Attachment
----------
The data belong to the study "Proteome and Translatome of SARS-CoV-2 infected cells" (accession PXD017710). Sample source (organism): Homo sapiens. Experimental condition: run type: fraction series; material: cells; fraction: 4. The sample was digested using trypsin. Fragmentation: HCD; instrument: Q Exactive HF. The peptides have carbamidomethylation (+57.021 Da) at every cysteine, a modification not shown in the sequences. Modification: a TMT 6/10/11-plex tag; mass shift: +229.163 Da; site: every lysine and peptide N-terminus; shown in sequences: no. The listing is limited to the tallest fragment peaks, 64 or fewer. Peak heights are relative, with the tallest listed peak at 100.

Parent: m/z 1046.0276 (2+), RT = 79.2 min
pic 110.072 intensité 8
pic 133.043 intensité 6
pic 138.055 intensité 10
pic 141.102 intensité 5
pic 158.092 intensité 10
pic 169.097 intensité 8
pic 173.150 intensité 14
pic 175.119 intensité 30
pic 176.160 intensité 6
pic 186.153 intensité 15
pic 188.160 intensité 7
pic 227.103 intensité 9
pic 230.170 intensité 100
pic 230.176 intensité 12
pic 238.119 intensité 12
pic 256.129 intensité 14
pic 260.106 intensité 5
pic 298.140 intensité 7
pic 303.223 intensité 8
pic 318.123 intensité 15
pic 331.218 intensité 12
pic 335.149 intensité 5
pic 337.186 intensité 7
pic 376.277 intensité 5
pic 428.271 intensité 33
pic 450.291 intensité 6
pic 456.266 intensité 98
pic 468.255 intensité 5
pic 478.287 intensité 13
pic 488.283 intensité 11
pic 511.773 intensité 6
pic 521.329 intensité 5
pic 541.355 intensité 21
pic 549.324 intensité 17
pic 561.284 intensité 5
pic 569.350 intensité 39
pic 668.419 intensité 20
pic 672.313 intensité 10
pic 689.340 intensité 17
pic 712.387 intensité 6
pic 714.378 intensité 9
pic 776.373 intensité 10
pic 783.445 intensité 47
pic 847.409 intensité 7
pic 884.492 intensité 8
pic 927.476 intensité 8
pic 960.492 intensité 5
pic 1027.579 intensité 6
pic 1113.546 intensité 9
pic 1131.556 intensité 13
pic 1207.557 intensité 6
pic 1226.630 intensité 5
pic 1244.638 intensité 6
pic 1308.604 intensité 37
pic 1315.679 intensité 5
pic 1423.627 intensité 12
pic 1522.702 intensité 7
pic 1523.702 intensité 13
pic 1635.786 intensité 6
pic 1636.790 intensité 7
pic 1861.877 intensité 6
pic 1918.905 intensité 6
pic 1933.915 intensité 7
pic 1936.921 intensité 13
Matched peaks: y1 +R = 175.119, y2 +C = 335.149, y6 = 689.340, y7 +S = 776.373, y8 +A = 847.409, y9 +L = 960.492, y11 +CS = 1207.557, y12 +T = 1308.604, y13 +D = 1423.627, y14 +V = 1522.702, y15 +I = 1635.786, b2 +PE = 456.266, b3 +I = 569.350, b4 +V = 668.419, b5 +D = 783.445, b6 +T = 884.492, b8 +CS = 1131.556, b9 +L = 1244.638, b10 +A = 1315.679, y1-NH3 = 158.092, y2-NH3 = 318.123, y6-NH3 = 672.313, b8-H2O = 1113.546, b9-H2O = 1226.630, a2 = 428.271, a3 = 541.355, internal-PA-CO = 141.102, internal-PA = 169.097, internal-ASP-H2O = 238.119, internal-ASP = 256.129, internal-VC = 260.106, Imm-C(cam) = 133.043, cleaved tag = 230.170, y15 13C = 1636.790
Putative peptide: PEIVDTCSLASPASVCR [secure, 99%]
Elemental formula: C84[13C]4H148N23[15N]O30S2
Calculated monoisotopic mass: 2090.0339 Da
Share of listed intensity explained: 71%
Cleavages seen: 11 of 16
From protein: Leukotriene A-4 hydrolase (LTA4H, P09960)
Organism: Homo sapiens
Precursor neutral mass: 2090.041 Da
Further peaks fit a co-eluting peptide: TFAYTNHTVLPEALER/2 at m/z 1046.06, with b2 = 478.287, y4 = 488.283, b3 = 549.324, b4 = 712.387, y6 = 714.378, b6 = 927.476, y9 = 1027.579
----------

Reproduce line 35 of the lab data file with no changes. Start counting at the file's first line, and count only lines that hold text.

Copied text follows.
pic 541.355 intensité 21